Damaged Sentences

Tom McCarthy's C is my current commute + night-time reading. Except that I am so scatterbrained at the moment that I only manage a few pages every other day and it is almost due back at the library. Still, I am really enjoying it as I suspected I would. Except it is not the book I thought it was going to be. This is an enjoyable thing too. I have only read the first part - the part which outlines Serge Carrefax' childhood - which is set amongst silk production, deaf children and mad-cap amateur scientists in the early parts of the 20th Century. Interestingly, this first part is strongly, strongly reminiscent of AS Byatt's latest novel, The Children's Book. The plot similarities are there: vague mothers, precocious children hiding in the woods, unsettling amateur theatre productions, bizarre charity work, and unravelling bohemian family life circa 1900. Stylistically the two books are oddly similar too and use many of the same tricks: fragments of verse flowing through the narrative, the dichotomy of muteness/speech, and a certain learnéd verbosity knowingly reined in.

I think the book might be about to change. Serge is heading for a sanatorium in Eastern Europe. I shall expect echoes of Joyce and Mann. So far I like C a lot even if it is not a high-flying avant-garde homage to Modernism but rather a literary book about ideas. I like literary books about ideas.

Incidentally, I googled Byatt + McCarthy and found this lovely review from The London Review of Books. I particularly take great pleasure in this tidbit:

Like McCarthy, I used to get exasperated by the self-impoverished narrowness of mainstream British so-called ‘literary’ literature, its obsession with Amises and McEwans, its deliberate ignorance of so much else; after a while, I realised this was not a literary but a cultic matter, to do with fertility rites and myths of social renewal. I remember that in the early 1980s on Channel 4 there was a chaotic late-night chat show, which my memory frames as having on it Vi Subversa from the Poison Girls, crowning Boy George as the young god of the year just out. As she did so, she warned him that the promise of regeneration embodied by his figure could be made good only with his sacrifice. As with hindsight, it duly was, as for Jesus and Osiris and Gazza and Martin Amis.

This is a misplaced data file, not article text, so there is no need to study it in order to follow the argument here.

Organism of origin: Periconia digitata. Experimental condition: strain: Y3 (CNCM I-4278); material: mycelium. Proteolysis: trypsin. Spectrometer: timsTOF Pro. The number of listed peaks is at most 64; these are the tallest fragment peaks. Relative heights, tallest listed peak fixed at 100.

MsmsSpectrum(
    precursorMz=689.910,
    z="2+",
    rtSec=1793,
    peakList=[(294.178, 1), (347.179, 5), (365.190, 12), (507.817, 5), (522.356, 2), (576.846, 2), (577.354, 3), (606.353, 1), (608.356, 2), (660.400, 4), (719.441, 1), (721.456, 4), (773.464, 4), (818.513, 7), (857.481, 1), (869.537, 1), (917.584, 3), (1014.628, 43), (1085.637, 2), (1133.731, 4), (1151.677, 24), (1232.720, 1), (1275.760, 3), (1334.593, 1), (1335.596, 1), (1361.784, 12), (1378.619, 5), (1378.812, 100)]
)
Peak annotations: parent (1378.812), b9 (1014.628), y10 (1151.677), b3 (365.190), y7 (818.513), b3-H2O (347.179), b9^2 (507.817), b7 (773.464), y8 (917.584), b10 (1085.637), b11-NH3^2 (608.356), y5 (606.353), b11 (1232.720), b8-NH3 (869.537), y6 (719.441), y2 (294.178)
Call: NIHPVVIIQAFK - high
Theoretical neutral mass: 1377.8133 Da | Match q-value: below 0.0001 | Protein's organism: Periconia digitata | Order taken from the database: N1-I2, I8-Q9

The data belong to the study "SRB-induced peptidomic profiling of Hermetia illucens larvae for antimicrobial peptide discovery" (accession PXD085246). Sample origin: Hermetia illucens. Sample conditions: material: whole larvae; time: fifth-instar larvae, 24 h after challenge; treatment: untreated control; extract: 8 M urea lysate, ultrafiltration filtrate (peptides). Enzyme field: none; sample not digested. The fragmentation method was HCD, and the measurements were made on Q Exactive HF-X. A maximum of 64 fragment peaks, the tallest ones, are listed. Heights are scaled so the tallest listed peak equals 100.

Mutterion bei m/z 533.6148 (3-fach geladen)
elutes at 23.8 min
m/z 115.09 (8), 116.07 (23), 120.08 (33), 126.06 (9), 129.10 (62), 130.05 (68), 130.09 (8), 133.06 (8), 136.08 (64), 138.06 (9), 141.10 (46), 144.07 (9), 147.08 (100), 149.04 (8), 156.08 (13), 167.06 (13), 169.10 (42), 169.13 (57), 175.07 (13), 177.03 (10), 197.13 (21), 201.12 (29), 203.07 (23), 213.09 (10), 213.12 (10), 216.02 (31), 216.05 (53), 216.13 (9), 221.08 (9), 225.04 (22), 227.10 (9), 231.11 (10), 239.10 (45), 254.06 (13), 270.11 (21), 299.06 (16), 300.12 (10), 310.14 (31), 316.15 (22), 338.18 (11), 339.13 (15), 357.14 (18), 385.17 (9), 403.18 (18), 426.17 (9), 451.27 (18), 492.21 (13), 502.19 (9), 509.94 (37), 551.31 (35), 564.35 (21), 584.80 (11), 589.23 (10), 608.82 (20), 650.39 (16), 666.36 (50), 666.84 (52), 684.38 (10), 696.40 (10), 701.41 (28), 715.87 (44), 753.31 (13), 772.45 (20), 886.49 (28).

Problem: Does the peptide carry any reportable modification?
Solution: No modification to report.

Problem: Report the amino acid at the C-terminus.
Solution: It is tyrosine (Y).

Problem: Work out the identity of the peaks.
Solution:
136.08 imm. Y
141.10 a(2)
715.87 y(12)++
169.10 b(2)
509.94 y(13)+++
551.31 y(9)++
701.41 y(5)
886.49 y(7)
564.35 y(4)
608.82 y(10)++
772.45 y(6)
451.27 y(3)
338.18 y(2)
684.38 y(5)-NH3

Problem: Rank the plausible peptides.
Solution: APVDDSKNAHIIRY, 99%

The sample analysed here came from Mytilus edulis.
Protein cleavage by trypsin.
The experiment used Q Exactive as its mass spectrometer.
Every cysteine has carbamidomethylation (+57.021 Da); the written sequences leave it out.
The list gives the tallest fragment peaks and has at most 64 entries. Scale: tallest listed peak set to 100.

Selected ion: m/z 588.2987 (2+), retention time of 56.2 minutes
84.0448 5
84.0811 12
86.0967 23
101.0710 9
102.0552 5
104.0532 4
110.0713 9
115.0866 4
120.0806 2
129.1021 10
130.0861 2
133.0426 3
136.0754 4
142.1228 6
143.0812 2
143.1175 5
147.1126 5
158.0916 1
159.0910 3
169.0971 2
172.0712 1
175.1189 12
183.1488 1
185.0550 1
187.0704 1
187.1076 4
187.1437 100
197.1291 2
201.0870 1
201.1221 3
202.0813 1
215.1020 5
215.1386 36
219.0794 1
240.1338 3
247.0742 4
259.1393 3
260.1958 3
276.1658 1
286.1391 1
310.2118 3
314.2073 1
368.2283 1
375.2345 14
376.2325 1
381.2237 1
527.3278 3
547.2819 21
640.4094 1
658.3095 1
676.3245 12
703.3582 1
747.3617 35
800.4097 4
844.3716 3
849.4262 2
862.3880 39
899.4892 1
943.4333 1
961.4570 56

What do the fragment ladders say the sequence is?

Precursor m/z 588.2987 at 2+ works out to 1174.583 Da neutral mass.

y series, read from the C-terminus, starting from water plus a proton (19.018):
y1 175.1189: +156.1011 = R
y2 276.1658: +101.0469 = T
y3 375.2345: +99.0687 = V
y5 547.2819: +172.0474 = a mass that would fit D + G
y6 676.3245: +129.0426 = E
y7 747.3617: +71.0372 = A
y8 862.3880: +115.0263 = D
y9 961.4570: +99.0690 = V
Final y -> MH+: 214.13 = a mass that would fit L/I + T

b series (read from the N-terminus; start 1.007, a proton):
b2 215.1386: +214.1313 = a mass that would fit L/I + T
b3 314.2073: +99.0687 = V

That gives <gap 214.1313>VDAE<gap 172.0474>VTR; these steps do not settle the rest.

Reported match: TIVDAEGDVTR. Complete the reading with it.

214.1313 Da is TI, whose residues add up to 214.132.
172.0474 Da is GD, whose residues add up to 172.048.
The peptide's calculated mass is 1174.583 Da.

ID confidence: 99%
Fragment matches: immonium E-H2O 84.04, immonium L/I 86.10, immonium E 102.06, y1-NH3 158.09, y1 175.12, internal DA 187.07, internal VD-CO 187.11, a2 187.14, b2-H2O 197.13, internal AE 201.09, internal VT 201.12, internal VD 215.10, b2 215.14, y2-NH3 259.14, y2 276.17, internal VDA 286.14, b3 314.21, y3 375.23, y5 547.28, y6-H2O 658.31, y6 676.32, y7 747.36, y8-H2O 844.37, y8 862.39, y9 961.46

Recently I also found Sell the Girls, a blog entry about the old chestnut known as "dead white men and poor suppressed women writers". I happen to like reading books and poetry by Dead White men and I've often had to defend myself against outraged feminist students who thought I was betraying my gender. Seeing as these outraged feminist students frequently did not show up to extracurricular seminars because they had to do the dishes before their boyfriends came home (true story), I rarely paid them much attention.

However, the blogger behind Sell the Girls is vastly more genuine in her outrage and brings her own experience from the publishing world to the table:

I suggest that perhaps what we ought to consider is the presentation and the representation of the female author, because—and I speak from hard experience here—a female author is simply marketed and presented differently. From the color and tone of the cover, to the review coverage, to the placement, to the back cover copy, to the general perceptions of female issues.

Jane Austen was "girlified" a few years back, of course and, famously, Joanne Rowling was advised to call herself JK Rowling or no boys would want to read Harry Potter. Other than that, I struggle to recognise a world where Dead White Men are taught to the exclusion of female writers. I remember being taught Mary Sidney, Lady Mary Wroth, Aphra Behn, Mary Wollstonecraft (and her daughter), Fanny Burney, Austen, the Brontës, George Eliot etc and that is even before we get to the 20th C. Maybe I was just lucky with my tutors.

Scatterbrained. I meant to say something profound about Sell the Girls but I lost it.